On Friday, April 26, COC informed students and community members alike about what it actually means to be homeless.
The school’s Public Health Initiative and Community Based Learning program came together to put together their first hunger banquet, an event which consisted of speakers, panels and an interactive event.
The goal of the banquet was to educate the audience on issues such as food insecurity, something that is more prevalent than you may think.
“There’s certain things like health and food insecurity,” said Public Health Initiative co-founder Jacob Sola, “it shouldn’t be on people’s mind.”
Sola and his co-founder Bretton Archer are passionate about helping those that struggle with these issues, and worked with faculty director of the Civic and Community Engagement Initiatives Patty Robinson on putting this enlightening event together.
The hunger banquet started with an address from Robinson, who provided a slideshow illustrating how prevalent homelessness is not only in our city or our state, but the rest of the world as well.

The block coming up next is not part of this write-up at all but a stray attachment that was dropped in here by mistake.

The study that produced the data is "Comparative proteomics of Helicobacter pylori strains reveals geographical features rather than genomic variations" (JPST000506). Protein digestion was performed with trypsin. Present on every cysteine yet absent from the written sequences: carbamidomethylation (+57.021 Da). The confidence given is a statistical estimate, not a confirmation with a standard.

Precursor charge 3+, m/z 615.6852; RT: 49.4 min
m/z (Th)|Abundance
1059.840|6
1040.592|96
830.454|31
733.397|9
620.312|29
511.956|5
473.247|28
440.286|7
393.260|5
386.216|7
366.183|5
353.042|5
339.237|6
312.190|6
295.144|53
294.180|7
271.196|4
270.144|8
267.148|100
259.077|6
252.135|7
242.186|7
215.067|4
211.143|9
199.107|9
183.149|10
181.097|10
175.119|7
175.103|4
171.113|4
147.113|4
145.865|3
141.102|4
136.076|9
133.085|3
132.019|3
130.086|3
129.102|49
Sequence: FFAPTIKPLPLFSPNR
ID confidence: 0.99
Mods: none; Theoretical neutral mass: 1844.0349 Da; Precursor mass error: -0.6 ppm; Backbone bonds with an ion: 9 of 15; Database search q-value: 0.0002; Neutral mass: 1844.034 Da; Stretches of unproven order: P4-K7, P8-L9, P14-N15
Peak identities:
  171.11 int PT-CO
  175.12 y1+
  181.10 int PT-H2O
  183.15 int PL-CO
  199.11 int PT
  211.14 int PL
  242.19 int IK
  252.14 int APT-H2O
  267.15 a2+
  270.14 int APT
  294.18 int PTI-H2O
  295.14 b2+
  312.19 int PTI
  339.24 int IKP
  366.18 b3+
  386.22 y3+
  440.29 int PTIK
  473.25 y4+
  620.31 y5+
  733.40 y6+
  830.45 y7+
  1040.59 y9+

Later on, multiple panels were held consisting of COC staff, who provided information about their facilities that help students in need, such as the new Basic Needs Center and the RISE program, which stands for resources for individual success in education, a program that helps homeless students and those who were or are in foster programs.
“It’s a serious problem here,” said Robinson, “but when you look at it globally you see how serious it is.”
Robinson was inspired to put on the event by attending a conference two years ago that held its own banquet, and decided to hold one at COC with the help of a $1000 grant from the COC foundation.
A hunger banquet consists of three groups of people, each larger than the last, which are randomly assigned.
The groups are designed to represent three different income levels in the world, with the first group receiving a full meal, the second only beans and rice and the third with only rice, and in some cases, no chairs to sit on.
This event actually had chairs for every group, yet the message still came across strongly.
“I thought this would be a good way to bring about awareness, as well as to educate people,” Robinson said.
The Public Health Initiate and the Community Based learning program are looking to hold similar events like this one in the upcoming semester.